Average costs for a week spent in Palm Springs during ‘the season.’

Hotel room (7 days)     1750.00
Rental car                       750.00
Three meals a day        1050.00
Sight-seeing tours          250.00

Estimated costs:          3800.00

A few ways that guests can show their appreciation borders on just plain common sense. It would be nice to pay for a few meals when dining out with your hosts. It doesn’t hurt to pay for gas if long trips are incurred. A thoughtful gift for the host is a sure sign of appreciation.

And my favorite pet peeve…if you like to use the television set as background noise in the morning, make sure that’s acceptable to your host who might prefer a quiet wake-up period instead. Remember you’re the one visiting and a return invitation isn’t always a guaranteed thing.

So there I’ve said it. Those who get it don’t need to hear this. Those who don’t probably wouldn’t get it anyway.

Such is life.

Tuesday, January 19, 2016

The Only Question to Ask

It was 7:30 on a Saturday morning.  We were gingerly nursing our java and waiting for the caffeine to kick us in the head. My friend and I were nestled in our weekend lair; a place crowded with the usual suspects each seeking solace in their surroundings as they downed liquid battery-chargers and inhaled tasty treats that were bad for them. It was their chance to devour the morning news before weekend chores filled the rest of their day. My friend and I just wanted to philosophize about life.

My friend has just finished a book called ‘Platonic Superman’ by Dr. James B. Clark, Ph.D. Somewhere in the course of our conversation my friend commented about’ the only question a person has to ask of himself or herself.’  It was the only one true question that answers all the others.  He said the question came out of that book or so I thought.

A few days later, I called him to get clarification but he couldn’t remember that part of our conversation.  I guess his caffeine hadn’t kicked in as quickly as mine had.  I remembered that question because it had triggered an immediate response on my part.

As I recalled my friend’s comments, there is only one question that truly encompasses all of life’s analysis of the reasons for living.  I think he had it right. In truth that one question answered all the other questions that had been swirling around in my head for oh so many years. Plato had it right; there is only one true question in life that need be asked.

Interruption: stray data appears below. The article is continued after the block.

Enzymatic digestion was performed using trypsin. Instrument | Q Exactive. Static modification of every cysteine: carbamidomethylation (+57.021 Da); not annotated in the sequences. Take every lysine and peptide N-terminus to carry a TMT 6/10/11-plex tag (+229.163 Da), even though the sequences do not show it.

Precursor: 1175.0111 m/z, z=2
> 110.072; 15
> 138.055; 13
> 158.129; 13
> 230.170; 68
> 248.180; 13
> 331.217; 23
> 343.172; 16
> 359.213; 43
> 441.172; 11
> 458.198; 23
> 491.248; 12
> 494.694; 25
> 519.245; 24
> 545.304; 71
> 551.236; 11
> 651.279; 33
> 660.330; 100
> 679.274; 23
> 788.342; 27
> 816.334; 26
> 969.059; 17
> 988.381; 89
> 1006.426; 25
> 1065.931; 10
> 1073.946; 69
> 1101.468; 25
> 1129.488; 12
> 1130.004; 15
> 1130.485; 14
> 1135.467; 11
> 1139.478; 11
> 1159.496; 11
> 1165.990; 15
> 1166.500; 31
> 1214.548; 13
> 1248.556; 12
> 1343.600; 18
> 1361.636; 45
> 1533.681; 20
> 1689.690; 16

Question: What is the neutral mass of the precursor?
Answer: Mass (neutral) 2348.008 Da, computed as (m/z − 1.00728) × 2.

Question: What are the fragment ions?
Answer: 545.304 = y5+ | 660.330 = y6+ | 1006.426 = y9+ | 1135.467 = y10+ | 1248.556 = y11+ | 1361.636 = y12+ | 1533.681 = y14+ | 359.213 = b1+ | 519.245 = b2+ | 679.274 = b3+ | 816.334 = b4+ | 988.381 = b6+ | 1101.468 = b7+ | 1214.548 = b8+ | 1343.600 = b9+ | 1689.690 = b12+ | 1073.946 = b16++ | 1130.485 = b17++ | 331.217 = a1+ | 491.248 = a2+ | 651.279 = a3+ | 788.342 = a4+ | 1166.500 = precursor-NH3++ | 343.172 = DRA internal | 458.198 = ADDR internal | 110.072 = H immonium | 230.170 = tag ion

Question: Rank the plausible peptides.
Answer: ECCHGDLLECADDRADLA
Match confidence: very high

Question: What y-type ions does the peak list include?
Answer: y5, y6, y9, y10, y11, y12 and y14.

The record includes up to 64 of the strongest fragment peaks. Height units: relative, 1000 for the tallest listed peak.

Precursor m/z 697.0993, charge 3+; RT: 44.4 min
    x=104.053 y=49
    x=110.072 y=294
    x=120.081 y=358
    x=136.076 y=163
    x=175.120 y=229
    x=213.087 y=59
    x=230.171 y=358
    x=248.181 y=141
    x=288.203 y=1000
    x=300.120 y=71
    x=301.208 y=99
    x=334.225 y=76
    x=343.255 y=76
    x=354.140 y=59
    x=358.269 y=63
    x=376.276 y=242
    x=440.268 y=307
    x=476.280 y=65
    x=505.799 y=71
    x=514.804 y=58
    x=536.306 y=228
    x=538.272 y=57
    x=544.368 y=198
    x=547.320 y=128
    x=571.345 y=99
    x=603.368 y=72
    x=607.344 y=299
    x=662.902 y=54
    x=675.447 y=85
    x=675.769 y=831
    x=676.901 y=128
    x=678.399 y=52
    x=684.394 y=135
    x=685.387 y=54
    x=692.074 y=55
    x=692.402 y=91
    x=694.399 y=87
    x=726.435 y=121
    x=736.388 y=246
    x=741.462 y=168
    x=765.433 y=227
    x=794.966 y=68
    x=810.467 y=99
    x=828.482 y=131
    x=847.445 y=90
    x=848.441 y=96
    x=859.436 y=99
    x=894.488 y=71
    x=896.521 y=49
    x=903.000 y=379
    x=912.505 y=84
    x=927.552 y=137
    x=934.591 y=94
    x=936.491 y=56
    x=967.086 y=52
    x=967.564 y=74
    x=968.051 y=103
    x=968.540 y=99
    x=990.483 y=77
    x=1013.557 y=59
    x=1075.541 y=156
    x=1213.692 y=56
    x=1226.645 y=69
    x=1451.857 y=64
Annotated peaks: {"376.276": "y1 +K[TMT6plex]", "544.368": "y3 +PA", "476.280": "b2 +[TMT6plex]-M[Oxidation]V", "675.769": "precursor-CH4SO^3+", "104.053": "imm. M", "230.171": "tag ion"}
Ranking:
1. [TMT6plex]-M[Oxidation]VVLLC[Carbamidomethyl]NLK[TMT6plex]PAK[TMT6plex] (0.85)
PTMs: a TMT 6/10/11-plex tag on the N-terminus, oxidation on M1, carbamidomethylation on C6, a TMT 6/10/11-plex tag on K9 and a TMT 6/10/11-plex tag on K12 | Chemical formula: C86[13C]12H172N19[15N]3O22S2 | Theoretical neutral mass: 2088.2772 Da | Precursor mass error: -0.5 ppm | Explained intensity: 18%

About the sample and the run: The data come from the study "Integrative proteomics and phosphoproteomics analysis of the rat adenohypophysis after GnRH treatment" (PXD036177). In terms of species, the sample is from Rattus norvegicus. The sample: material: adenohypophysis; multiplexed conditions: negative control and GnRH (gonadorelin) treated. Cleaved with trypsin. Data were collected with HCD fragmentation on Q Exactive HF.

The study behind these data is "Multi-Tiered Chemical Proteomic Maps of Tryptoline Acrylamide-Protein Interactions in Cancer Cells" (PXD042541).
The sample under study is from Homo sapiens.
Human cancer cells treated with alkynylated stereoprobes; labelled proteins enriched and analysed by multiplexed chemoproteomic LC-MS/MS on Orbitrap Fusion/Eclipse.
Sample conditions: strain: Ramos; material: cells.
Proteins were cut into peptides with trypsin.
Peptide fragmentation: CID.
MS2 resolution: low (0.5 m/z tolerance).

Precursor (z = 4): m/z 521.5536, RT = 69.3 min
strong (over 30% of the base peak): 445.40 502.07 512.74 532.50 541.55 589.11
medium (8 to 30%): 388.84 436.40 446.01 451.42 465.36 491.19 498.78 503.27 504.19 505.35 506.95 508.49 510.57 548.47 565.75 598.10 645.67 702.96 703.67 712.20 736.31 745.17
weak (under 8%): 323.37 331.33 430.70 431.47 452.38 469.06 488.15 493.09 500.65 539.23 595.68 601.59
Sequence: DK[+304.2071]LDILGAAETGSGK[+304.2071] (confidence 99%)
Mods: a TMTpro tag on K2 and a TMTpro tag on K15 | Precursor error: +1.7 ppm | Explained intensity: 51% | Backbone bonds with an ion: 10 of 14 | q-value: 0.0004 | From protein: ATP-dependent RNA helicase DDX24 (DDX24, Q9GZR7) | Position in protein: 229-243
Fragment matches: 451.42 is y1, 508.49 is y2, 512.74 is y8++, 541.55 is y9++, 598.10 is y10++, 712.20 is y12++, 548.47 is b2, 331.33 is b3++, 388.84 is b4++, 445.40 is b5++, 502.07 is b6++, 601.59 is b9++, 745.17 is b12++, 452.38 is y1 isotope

That book seemed like a strange place to find such a question.  ‘Platonic Superman’ is the story of Dr. Clark’s study of eastern philosophy, metaphysics and spirituality as a means to break world records. James Clark began breaking world-records right out of high school. My friend explained it this way: ‘Dr. Clark’s premise is straight-forward yet complex. By combining Plato’s metaphysics on spirituality with his own physical strength, Mr. Clark pushed through physical pain to achieve his record-breaking goals. Essentially, my friend explained, ‘Plato used to say there are only two parts to a person: spiritual which is God and the soul which is the individual. He believed the body was nothing but a vessel. So Mr. Clark took that philosophy to heart and punished his body so he could reach super-human strength and beat all kinds of world records.’

After breaking these physical endurance records Mr. Clark took a hiatus from world record-breaking and went to the university to study theology, philosophy (both ancient Greek philosophy and Eastern philosophy), Platonic metaphysics, and transcendental meditation.

He then went on to use the principles gained through his philosophical studies and transcendental meditation to break over thirty more world records. His mantra was quite simply ‘mind over matter’ and a belief that he could mute the physical pain his body felt and transcend that pain to another level of physical endurance.

While studying Plato, Dr. Clark came upon the one true question.  I wanted to research the genesis of that question so I tried to Google it but came up short. There were all sorts of ‘one question to ask’ articles but none relevant to what I was looking for.

There is the one question to ask...  During an interview
                                                     About the GOP debates
                                                     About getting a job
                                                     About getting married.